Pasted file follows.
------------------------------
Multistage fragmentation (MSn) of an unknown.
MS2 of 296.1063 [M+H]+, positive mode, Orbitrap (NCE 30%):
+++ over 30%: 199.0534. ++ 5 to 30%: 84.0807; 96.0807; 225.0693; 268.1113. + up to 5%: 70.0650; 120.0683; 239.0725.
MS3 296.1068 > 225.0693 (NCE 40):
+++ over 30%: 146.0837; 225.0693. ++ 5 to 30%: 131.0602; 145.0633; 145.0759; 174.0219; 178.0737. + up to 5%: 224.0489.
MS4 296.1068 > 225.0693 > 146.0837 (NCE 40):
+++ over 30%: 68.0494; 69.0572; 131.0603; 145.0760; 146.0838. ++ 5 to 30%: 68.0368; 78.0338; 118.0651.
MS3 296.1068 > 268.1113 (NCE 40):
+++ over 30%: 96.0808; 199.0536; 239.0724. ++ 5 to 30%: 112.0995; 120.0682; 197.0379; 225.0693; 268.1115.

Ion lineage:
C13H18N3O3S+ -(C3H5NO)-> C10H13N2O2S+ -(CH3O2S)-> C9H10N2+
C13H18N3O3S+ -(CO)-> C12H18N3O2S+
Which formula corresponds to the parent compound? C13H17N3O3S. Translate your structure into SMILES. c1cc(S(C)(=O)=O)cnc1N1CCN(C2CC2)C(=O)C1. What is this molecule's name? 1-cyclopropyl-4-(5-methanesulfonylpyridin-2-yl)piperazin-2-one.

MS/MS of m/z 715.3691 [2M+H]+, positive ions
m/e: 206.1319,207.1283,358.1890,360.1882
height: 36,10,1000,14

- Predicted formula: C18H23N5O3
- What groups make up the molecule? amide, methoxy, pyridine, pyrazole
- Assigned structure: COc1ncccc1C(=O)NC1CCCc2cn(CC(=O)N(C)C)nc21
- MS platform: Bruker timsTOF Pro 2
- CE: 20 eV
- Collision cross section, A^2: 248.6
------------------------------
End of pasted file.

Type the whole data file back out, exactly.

Multistage fragmentation (MSn) of an unknown.
MS2 of 296.1063 [M+H]+, positive mode, Orbitrap (NCE 30%):
+++ over 30%: 199.0534. ++ 5 to 30%: 84.0807; 96.0807; 225.0693; 268.1113. + up to 5%: 70.0650; 120.0683; 239.0725.
MS3 296.1068 > 225.0693 (NCE 40):
+++ over 30%: 146.0837; 225.0693. ++ 5 to 30%: 131.0602; 145.0633; 145.0759; 174.0219; 178.0737. + up to 5%: 224.0489.
MS4 296.1068 > 225.0693 > 146.0837 (NCE 40):
+++ over 30%: 68.0494; 69.0572; 131.0603; 145.0760; 146.0838. ++ 5 to 30%: 68.0368; 78.0338; 118.0651.
MS3 296.1068 > 268.1113 (NCE 40):
+++ over 30%: 96.0808; 199.0536; 239.0724. ++ 5 to 30%: 112.0995; 120.0682; 197.0379; 225.0693; 268.1115.

Ion lineage:
C13H18N3O3S+ -(C3H5NO)-> C10H13N2O2S+ -(CH3O2S)-> C9H10N2+
C13H18N3O3S+ -(CO)-> C12H18N3O2S+
Which formula corresponds to the parent compound? C13H17N3O3S. Translate your structure into SMILES. c1cc(S(C)(=O)=O)cnc1N1CCN(C2CC2)C(=O)C1. What is this molecule's name? 1-cyclopropyl-4-(5-methanesulfonylpyridin-2-yl)piperazin-2-one.

MS/MS of m/z 715.3691 [2M+H]+, positive ions
m/e: 206.1319,207.1283,358.1890,360.1882
height: 36,10,1000,14

- Predicted formula: C18H23N5O3
- What groups make up the molecule? amide, methoxy, pyridine, pyrazole
- Assigned structure: COc1ncccc1C(=O)NC1CCCc2cn(CC(=O)N(C)C)nc21
- MS platform: Bruker timsTOF Pro 2
- CE: 20 eV
- Collision cross section, A^2: 248.6